Could Better Phenotyping Small Vessel Disease Provide New Insights into Alzheimer Disease and Improve Clinical Trial Outcomes?

Author(s): Michael Marnane, Ging-Yuek R. Hsiung

Journal Name: Current Alzheimer Research

Volume 13 , Issue 7 , 2016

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Alzheimer Disease (AD) is the most common primary cause of dementia with a burgeoning epidemic as life expectancy and general medical care improve worldwide. Recent data from pathologic studies has shown that the cooccurrence of other neurodegenerative and vascular pathologies is in fact the rule rather than the exception. In late onset AD, cerebral small vessel disease (SVD) is almost invariably co-existent to a greater or lesser extent and is known to promote cognitive deterioration. Previous observational studies and clinical trials have largely sought to divide dementia based on predominant neurodegenerative or vascular mechanisms. Given the high degree of overlap, findings from such studies may be difficult to interpret and apply to population cohorts. Additionally opportunities may be lost for uncovering novel interventions that target interactions between co-existent vascular and neurodegenerative pathologies. In the current review, we consider potential pathophysiologic mechanisms through which SVD may be associated with and promote AD pathology. In particular we explore shared environmental and genetic associations and how these may converge via neuroinflammatory pathways potentially providing novel therapeutic targets. SVD has heterogenous manifestations on cerebral imaging and at pathology. We discuss how studying SVD topography may enable us to better identify those at risk for more rapid cognitive decline and improve future clinical trial design.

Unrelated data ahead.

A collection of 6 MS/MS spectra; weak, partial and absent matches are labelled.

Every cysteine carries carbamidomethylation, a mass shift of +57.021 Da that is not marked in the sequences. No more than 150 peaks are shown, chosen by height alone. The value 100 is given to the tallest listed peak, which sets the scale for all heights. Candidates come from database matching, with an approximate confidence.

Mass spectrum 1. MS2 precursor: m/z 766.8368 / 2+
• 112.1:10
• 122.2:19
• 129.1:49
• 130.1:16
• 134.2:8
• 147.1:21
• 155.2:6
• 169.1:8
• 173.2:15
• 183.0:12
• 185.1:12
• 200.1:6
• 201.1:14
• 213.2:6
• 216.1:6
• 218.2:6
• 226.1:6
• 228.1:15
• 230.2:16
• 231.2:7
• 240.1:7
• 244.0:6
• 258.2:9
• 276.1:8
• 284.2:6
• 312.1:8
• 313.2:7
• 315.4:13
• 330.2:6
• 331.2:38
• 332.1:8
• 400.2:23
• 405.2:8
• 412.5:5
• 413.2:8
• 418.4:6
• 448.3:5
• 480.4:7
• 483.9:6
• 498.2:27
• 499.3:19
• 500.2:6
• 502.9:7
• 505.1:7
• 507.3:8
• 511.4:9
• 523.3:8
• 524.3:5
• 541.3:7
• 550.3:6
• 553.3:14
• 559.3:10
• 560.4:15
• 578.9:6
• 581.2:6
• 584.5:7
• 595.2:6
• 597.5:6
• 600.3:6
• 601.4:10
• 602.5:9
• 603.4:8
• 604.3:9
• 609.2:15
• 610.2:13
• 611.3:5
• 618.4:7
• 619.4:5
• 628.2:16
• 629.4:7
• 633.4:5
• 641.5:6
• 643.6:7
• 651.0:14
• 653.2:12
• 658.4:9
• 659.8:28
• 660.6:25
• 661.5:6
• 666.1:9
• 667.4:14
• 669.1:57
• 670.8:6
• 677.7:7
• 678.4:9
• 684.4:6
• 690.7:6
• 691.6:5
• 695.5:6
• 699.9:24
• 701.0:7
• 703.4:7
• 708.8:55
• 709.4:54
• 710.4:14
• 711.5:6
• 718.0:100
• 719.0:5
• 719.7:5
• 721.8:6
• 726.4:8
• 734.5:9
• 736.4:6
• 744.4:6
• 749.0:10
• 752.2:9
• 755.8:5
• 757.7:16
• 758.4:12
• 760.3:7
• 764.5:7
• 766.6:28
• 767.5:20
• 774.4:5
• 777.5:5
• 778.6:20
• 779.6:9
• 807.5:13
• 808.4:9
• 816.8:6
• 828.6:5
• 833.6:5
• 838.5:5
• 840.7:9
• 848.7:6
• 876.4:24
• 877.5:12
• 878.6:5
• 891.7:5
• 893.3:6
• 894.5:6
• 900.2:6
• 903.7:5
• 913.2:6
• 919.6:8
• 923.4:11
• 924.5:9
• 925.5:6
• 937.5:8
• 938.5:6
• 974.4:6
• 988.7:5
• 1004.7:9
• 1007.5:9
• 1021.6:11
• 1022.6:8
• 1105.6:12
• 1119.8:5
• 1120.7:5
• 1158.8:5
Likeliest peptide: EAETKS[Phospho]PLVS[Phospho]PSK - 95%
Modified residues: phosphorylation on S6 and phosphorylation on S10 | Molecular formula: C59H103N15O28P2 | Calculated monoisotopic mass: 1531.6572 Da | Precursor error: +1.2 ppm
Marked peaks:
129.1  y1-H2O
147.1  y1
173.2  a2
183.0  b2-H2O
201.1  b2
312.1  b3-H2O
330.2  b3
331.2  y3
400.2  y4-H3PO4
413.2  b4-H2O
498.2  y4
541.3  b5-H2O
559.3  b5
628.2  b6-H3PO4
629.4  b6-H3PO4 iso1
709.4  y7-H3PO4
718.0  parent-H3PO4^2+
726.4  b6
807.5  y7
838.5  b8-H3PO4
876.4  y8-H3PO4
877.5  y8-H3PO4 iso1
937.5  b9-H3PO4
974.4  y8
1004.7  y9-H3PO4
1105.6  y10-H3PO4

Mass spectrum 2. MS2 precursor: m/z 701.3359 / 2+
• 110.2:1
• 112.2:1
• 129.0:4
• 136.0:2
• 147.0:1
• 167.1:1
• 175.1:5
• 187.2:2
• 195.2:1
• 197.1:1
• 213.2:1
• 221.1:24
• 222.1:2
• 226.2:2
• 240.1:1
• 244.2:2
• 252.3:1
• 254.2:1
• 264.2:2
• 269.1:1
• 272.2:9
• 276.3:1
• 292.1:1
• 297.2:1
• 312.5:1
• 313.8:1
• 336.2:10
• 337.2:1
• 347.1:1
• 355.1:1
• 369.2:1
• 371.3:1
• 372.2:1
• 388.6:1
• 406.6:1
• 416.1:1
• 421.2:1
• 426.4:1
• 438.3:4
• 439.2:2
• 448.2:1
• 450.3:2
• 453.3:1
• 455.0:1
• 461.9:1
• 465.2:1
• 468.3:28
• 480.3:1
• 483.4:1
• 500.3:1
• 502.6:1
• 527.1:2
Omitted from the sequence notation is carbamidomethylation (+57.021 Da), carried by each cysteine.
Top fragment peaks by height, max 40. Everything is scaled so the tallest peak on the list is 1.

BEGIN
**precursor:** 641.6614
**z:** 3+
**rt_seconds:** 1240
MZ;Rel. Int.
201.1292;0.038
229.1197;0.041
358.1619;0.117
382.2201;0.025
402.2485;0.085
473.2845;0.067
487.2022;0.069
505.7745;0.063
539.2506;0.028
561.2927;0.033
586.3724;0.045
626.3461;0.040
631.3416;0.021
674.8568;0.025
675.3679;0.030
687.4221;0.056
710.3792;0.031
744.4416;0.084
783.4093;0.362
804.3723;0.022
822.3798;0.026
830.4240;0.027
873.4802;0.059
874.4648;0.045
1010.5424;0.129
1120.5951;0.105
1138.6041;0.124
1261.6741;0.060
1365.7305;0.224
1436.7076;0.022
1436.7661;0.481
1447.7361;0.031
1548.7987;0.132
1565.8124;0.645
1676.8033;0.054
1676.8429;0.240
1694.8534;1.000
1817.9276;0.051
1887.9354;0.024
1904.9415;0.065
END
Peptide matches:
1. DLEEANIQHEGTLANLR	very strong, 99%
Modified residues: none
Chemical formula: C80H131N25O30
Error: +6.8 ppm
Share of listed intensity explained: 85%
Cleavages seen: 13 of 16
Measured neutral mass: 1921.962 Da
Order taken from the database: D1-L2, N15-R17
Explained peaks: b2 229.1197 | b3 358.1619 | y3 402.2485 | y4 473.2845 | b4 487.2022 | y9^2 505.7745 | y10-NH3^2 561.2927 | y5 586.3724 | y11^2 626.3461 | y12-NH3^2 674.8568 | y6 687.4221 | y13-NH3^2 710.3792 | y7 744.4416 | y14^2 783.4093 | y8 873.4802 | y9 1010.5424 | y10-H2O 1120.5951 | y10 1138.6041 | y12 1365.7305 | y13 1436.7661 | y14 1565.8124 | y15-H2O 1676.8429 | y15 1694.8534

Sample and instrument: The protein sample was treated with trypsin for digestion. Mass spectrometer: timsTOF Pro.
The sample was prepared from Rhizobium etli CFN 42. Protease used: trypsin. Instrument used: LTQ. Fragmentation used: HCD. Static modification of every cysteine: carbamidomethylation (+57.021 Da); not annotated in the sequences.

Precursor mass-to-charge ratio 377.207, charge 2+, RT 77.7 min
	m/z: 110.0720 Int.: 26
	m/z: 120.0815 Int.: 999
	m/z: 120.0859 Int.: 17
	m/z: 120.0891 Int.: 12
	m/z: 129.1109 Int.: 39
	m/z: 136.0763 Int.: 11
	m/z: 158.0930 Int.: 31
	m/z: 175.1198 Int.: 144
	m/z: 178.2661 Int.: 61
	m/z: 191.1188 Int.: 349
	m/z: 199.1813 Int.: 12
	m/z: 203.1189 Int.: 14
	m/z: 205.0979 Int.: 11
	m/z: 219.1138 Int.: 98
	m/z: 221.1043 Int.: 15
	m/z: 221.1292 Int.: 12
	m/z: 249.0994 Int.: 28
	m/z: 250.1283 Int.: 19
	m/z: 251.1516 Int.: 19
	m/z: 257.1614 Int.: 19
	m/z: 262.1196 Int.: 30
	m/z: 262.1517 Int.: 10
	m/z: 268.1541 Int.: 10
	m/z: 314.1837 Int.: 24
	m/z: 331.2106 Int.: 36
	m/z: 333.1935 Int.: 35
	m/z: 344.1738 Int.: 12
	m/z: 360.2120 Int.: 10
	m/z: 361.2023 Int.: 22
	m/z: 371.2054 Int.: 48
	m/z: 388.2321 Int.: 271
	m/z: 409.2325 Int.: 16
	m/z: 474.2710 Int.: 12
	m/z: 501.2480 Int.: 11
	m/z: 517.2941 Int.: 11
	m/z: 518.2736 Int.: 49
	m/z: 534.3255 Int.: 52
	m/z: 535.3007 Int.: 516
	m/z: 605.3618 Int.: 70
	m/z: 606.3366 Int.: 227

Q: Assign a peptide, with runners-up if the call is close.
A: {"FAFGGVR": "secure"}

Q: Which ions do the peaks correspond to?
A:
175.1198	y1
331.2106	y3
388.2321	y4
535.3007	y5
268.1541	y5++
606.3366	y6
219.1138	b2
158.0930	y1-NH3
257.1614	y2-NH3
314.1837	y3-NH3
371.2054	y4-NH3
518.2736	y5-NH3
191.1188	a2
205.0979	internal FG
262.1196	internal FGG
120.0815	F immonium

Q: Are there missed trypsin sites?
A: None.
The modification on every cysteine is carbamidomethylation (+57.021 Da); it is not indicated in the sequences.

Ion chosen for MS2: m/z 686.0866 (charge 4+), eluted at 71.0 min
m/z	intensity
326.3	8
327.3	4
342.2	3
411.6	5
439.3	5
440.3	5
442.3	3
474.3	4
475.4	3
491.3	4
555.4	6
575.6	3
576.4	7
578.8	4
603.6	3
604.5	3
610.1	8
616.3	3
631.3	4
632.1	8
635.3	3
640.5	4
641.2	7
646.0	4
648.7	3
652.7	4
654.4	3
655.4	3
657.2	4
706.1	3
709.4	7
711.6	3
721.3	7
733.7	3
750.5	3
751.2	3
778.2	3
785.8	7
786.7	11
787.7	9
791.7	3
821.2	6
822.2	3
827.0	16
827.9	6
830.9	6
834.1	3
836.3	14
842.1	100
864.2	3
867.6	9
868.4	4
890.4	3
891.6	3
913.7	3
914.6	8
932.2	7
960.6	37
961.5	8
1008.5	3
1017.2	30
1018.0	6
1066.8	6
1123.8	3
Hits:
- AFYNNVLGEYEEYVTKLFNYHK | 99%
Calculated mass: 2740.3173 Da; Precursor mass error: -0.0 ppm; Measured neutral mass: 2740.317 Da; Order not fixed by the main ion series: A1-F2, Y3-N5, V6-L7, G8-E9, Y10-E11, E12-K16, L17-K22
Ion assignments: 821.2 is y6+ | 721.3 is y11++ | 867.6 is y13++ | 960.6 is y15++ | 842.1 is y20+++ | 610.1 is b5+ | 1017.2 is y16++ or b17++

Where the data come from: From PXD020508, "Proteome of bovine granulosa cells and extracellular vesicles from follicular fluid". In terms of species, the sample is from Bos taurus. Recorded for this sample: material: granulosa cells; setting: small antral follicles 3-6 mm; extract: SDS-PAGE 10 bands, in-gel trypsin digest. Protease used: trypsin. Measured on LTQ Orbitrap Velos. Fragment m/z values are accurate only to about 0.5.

Keywords: Alzheimer disease, amyloid β, apolipoprotein E, cerebral amyloid angiopathy, small vessel disease, vascular risk factors, white matter hyperintensities.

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Article Details

Year: 2016
Published on: 10 May, 2016
Page: [750 - 763]
Pages: 14
DOI: 10.2174/1567205013666160222112634
Price: $65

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